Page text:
Vashon’s community commemorates the
Day of Exile
By Marina-Rae Gill, Online Editor
The Japanese Presence Project was created to shine a light on the Japanese American community members who lived on Vashon before Executive Order 9066. Put into effect by the FDR administration, the order demanded that beginning February 19, 1942, all people of Japanese ancestry be forcibly removed from their homes and exiled to prison camps. The Japanese Presence Project, co-founded by historian Bruce Haulman and demographer Alice Larson, began its work to research and digitize details about the Japanese American population who lived on Vashon before the evacuation. Presently the project is focused on illustrating the lives of those community members through biographies which are to be published on a website for public access.
Before founding the Japanese Presence Project, Haulman and Larson’s work involved compiling information from census data gathered in the early to mid 1900s.
“We took the handwritten census data and transcribed it, digitized it, and put it into spreadsheets,” Haulman said. “Alice and I both noticed there was a sizable Japanese American population on the island [so] we created the Japanese Presence Project [to bring] together a number of Japanese American islanders”
The project also began working closely with Mukai Farm and Garden, a property historically owned by Japanese Americans, as well as the Heritage Museum, and Japanese families on Vashon.
“We have a joint agreement between the museum and the Mukai Farm and Garden to have an archive that we share,” Haulman said. “We’re working with a number of families to build family trees and give people access to their own histories.”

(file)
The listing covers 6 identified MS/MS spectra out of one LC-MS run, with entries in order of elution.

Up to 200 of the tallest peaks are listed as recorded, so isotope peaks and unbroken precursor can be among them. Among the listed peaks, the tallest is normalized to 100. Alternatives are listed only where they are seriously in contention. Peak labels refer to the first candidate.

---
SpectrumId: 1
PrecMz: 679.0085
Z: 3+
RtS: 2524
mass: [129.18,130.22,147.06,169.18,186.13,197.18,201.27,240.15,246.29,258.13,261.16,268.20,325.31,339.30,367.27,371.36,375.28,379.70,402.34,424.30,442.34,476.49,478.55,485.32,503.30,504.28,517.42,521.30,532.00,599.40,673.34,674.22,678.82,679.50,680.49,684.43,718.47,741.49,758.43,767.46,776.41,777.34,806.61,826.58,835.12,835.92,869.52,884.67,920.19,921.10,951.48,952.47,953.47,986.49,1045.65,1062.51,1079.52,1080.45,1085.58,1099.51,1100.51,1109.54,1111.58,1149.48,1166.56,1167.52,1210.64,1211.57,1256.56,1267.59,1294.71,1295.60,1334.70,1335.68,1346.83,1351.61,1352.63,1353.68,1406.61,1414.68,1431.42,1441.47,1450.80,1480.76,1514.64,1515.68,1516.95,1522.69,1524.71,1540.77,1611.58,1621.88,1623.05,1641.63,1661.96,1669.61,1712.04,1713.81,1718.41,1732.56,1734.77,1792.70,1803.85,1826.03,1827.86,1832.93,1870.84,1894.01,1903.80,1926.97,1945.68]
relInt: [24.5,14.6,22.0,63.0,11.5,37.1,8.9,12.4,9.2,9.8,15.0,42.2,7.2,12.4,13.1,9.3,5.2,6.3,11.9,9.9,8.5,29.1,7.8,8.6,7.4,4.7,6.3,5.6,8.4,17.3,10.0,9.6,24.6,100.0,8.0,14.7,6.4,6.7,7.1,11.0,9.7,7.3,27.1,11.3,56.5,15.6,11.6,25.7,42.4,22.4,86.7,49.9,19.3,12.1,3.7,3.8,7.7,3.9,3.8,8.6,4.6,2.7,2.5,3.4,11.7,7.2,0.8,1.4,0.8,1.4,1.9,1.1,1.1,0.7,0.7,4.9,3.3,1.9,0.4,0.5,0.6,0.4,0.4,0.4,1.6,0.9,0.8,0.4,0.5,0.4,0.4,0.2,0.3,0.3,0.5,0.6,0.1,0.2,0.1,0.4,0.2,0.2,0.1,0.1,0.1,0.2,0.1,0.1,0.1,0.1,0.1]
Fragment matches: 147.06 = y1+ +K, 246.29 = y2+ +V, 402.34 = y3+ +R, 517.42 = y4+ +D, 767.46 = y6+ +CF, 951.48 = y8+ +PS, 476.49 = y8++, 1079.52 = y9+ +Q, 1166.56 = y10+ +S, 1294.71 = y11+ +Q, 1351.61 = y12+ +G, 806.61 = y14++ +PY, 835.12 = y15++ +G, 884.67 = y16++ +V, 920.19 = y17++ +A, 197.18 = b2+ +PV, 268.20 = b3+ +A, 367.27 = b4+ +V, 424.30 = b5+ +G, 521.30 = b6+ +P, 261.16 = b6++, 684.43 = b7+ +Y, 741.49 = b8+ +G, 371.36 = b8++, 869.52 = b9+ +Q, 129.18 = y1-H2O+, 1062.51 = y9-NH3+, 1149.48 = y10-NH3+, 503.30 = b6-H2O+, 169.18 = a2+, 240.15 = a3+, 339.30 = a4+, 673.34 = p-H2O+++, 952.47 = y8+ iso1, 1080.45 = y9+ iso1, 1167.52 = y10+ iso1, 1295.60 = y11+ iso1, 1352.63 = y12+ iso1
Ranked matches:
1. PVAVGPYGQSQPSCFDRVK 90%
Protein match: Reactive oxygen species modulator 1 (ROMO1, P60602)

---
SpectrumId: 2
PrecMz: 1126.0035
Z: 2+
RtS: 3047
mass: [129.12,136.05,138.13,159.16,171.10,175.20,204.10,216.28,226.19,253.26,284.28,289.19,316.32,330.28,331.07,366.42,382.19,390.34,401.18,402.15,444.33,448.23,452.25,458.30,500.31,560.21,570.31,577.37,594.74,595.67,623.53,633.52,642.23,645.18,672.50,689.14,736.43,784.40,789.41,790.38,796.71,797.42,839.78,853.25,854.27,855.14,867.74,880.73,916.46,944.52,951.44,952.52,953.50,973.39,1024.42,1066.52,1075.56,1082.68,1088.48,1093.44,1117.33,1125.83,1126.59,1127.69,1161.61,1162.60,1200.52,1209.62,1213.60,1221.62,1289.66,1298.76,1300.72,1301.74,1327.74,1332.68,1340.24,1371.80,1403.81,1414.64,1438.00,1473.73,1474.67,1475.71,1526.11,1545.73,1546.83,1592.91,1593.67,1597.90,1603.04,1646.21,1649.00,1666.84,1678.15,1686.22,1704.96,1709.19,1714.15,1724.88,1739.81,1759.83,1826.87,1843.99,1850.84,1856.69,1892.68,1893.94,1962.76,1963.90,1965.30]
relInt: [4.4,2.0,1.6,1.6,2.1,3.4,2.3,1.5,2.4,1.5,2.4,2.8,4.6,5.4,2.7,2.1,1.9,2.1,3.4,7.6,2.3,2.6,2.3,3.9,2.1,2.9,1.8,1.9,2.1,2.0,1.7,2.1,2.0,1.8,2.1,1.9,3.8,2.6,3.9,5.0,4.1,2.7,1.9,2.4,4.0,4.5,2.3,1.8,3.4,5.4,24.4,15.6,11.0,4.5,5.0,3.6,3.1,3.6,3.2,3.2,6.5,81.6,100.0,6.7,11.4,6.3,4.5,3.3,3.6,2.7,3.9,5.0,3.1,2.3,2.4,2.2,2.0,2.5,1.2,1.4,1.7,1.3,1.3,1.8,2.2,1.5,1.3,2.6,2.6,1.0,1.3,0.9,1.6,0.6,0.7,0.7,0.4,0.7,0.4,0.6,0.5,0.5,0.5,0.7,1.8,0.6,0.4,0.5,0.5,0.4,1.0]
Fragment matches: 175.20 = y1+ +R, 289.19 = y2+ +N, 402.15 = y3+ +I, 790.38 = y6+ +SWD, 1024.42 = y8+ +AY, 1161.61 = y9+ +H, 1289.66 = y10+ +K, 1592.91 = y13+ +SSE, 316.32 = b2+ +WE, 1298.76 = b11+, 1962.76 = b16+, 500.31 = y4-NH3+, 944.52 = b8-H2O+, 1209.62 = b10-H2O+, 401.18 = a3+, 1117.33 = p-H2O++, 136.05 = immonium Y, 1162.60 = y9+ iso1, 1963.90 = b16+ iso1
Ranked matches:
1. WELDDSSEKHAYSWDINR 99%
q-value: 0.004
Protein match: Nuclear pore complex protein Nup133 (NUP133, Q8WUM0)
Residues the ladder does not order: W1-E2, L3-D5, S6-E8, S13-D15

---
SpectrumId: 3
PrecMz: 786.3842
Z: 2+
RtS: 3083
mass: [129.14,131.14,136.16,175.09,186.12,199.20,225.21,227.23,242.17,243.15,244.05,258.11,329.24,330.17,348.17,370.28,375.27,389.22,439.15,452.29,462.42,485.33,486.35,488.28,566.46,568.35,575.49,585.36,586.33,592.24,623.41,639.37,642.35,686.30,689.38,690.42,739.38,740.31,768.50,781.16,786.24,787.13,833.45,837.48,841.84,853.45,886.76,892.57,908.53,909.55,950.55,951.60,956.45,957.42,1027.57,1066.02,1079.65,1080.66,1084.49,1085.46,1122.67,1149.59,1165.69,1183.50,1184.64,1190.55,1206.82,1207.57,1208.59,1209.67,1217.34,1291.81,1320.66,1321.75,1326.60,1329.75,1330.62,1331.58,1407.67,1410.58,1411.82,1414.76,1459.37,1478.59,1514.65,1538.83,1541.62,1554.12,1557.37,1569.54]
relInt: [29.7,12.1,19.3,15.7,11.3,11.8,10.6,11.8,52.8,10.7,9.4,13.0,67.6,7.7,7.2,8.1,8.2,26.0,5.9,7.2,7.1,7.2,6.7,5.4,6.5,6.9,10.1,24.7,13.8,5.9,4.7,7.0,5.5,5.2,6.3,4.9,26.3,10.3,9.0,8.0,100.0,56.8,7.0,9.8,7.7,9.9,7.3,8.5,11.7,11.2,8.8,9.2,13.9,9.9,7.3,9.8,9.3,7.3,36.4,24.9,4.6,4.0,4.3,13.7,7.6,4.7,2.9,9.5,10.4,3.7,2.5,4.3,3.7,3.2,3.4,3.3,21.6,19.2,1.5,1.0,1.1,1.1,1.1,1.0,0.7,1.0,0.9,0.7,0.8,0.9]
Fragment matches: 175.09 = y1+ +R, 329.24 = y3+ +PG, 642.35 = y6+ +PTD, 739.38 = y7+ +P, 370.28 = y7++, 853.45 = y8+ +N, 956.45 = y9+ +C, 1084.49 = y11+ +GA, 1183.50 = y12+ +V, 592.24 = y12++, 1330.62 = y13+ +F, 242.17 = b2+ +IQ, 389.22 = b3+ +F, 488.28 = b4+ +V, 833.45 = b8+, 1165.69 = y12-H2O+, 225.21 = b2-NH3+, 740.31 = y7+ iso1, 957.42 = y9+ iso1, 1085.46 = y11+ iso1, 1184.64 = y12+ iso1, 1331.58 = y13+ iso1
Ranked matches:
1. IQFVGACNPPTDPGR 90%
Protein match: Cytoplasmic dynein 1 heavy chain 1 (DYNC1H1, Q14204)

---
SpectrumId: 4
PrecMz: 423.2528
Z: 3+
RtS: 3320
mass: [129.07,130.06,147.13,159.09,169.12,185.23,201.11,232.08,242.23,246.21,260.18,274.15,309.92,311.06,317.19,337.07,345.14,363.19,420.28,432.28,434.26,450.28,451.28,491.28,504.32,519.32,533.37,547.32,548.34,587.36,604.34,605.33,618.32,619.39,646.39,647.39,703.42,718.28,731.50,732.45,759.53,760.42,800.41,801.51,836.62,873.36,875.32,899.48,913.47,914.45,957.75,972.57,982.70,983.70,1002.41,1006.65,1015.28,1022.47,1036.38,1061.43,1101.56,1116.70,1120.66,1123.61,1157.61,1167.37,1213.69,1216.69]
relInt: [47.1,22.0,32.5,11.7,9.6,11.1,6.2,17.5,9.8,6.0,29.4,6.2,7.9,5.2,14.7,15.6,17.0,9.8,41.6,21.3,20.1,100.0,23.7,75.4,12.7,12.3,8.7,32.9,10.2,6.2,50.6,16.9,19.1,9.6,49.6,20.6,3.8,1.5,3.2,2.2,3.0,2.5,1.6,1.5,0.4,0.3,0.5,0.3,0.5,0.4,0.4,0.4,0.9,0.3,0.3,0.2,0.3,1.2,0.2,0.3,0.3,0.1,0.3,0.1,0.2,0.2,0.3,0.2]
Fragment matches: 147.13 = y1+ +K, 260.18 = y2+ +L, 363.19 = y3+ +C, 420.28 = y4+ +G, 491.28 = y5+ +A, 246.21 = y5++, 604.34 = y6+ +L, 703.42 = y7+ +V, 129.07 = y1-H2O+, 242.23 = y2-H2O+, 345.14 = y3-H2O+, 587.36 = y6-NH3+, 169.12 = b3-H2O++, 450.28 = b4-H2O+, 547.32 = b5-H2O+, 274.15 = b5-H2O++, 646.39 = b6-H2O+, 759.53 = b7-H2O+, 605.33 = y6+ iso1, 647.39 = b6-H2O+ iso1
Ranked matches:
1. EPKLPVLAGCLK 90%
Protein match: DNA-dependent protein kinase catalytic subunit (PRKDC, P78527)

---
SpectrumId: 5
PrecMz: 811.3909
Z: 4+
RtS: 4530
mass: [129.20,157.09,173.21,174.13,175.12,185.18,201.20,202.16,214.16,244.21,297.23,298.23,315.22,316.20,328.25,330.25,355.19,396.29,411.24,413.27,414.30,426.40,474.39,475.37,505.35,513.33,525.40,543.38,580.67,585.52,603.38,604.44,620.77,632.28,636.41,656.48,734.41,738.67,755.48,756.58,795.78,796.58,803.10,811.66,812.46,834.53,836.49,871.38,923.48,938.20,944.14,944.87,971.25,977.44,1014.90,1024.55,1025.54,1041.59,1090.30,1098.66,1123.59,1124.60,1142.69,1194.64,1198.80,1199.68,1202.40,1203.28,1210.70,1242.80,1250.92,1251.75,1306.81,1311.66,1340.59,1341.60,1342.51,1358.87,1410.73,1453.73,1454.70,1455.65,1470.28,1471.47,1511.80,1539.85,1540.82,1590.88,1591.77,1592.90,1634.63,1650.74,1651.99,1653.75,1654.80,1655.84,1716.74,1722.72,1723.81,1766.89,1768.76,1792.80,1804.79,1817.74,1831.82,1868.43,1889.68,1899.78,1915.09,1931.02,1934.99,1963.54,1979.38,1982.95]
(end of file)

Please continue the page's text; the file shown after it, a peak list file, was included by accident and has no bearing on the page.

For Haulman, the importance of this project is to allow anyone to educate themselves on the events that took place before, during and after Japanese internment, in the hopes that similar situations be prevented.
“We’ve come to recognize how wrong the exile and imprisonment of Japanese Americans was during World War Two,” Haulman said. “The majority of those removed were American citizens, they had not broken any laws, they had not done anything illegal, and yet because of their race… they were considered threats. And we need to make sure that doesn’t happen again to anyone.”
In the spring of 2021, John Stanton, VISD Chief Technology Officer, began working with Mukai Farm and the Heritage Museum to organize a ceremony to honor Japanese Americans.
“VISD is in partnership with the Vashon Maury Island Heritage Museum and the Mukai Farm and Garden on a project which is the commemoration of the internment of Japanese American students and their families during World War Two,” Stanton said. “That project is called ‘100 Cherry Trees’.”
In the 1930s VHS received the gift of 100 cherry trees from the local Japanese American community. The gesture was meant as a symbol of appreciation for the schools and the greater community.
“We [will] share the story of the 100 Cherry Trees on May 15th at Mukai Farm and Garden.” Stanton said, “This will be in conjunction with Mukai Farm and Gardens hosting of the “80th Anniversary of the Day of Exile.’”
The ceremony will be accompanied by several short biographies written by AP U.S. History students at Vashon Island High School, as well as several art pieces and signage.
“There are several goals [of the project]: to tell the internment story on Vashon through biographies written by VHS students and to commemorate the cherry trees and their story with art created by students and former students,” Stanton said. “I am also working with VHS graduate Chantal Uto who is creating an image that will appear on a sign commemorating the
internment of VISD students.”
Uto is a Japanese American artist from Vashon who has been working with the project since the start of the winter and is honored to be a part of it.
“One of the things that’s cool about this project for me personally, having gone to the high school and growing up on Vashon, is that there weren’t a lot of immigrant families and it felt kind of weird,” Uto said. “I didn’t grow up knowing much about the history of the Japanese Americans on Vashon, so it would have been kind of nice if it had been more public knowledge.”